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Likelihood of condom use when sexually transmitted diseases are suspected: results from a clinic sample

Likelihood of condom use when sexually transmitted diseases are suspected: results from a clinic sample
Likelihood of condom use when sexually transmitted diseases are suspected: results from a clinic sample
Objective. To determine the event-level associations between perceived risk of sexually transmitted disease (STD) acquisition/transmission and condom use during penile–vaginal intercourse (PVI) among STD clinic attendees. Method. A convenience sample (N = 622) completed daily electronic assessments. Two questions were proxies of perceived risk: suspicion that the partner might currently have an STD and that “you” might currently have an STD. Participants reported whether condoms were used with PVI events in the past 24 hours. Generalized estimating equations determined the association between each of the perceived risk variables and event-level condom use. Results. For the model pertaining to suspicion of sex partner infection, there were 16,674 events of PVI, with condom use during 10,552 of these events. The effect of current suspicion was significant after adjusting for gender and whether participants identified as African American/Black (estimated odds ratio = 2.17, 95% confidence interval = 1.57-3.00, P = .0001). The model pertaining to suspicion of self-infection included 16,679 events of penile–vaginal sex, with condom use during 10,557 of these events. Again, the effect of current suspicion was significant after adjusting for gender and African American/Black race (estimated odds ratio = 2.05, 95% confidence interval = 1.43-2.40, P = .0001). Tests for interactions with gender and with race were nonsignificant (all Ps > .25). Conclusion. Using an event-level research design, strong associations were found between perceptions of STD risk and condom use in a clinical population. Health care providers and other professionals may indirectly promote condom use by helping clinic patients realistically evaluate their risk of having sex with infected partners or of being a source of STD transmission to others.
condoms, health protective behavior, perceived susceptibility, sex behavior
1090-1981
Crosby, R.A.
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Milhausen, R.R.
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Graham, C.A.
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Yarber, W.L.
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Sanders, S.A.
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Charnigo, R.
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Shrier, L.A.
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Crosby, R.A.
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Milhausen, R.R.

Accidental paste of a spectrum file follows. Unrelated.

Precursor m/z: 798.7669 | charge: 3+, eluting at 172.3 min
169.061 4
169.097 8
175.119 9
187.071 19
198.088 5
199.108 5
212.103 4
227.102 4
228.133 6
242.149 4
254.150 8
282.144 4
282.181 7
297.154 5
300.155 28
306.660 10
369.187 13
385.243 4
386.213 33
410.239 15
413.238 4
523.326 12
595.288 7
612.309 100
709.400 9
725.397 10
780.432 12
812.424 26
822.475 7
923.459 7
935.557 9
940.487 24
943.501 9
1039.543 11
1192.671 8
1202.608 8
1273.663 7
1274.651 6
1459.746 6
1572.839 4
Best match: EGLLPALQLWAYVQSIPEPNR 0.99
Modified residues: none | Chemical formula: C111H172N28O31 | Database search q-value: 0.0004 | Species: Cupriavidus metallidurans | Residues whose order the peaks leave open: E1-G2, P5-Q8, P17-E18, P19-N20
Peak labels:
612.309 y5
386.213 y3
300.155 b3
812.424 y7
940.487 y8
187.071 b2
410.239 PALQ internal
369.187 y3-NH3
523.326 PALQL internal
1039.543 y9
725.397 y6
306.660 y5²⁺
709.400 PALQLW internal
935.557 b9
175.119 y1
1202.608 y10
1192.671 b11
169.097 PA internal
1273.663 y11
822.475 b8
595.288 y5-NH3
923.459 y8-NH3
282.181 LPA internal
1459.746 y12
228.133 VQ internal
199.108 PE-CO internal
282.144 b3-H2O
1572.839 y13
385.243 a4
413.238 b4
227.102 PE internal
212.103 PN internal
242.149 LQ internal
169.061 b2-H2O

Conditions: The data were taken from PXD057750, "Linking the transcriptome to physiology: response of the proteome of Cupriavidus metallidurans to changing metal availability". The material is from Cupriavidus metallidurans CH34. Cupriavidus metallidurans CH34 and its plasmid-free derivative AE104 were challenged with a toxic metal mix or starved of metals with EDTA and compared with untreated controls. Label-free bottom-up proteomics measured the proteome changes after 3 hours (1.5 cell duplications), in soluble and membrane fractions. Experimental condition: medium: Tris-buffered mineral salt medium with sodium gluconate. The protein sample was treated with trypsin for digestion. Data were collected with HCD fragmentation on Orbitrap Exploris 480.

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Graham, C.A.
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Yarber, W.L.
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Sanders, S.A.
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Charnigo, R.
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Shrier, L.A.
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Crosby, R.A., Milhausen, R.R., Graham, C.A., Yarber, W.L., Sanders, S.A., Charnigo, R. and Shrier, L.A. (2014) Likelihood of condom use when sexually transmitted diseases are suspected: results from a clinic sample. Health Education & Behaviour. (doi:10.1177/1090198114529588).

Record type: Article

Abstract

Objective. To determine the event-level associations between perceived risk of sexually transmitted disease (STD) acquisition/transmission and condom use during penile–vaginal intercourse (PVI) among STD clinic attendees. Method. A convenience sample (N = 622) completed daily electronic assessments. Two questions were proxies of perceived risk: suspicion that the partner might currently have an STD and that “you” might currently have an STD. Participants reported whether condoms were used with PVI events in the past 24 hours. Generalized estimating equations determined the association between each of the perceived risk variables and event-level condom use. Results. For the model pertaining to suspicion of sex partner infection, there were 16,674 events of PVI, with condom use during 10,552 of these events. The effect of current suspicion was significant after adjusting for gender and whether participants identified as African American/Black (estimated odds ratio = 2.17, 95% confidence interval = 1.57-3.00, P = .0001). The model pertaining to suspicion of self-infection included 16,679 events of penile–vaginal sex, with condom use during 10,557 of these events. Again, the effect of current suspicion was significant after adjusting for gender and African American/Black race (estimated odds ratio = 2.05, 95% confidence interval = 1.43-2.40, P = .0001). Tests for interactions with gender and with race were nonsignificant (all Ps > .25). Conclusion. Using an event-level research design, strong associations were found between perceptions of STD risk and condom use in a clinical population. Health care providers and other professionals may indirectly promote condom use by helping clinic patients realistically evaluate their risk of having sex with infected partners or of being a source of STD transmission to others.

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Published date: 10 April 2014
Keywords: condoms, health protective behavior, perceived susceptibility, sex behavior
Organisations: Psychology

Identifiers

Local EPrints ID: 365067
URI: https://eprints.soton.ac.uk/id/eprint/365067
ISSN: 1090-1981
PURE UUID: a1399cb5-6483-4dba-8947-76e76a040522
ORCID for C.A. Graham: ORCID iD orcid.org/0000-0002-7884-599X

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Date deposited: 20 May 2014 13:27
Last modified: 20 Jul 2019 00:43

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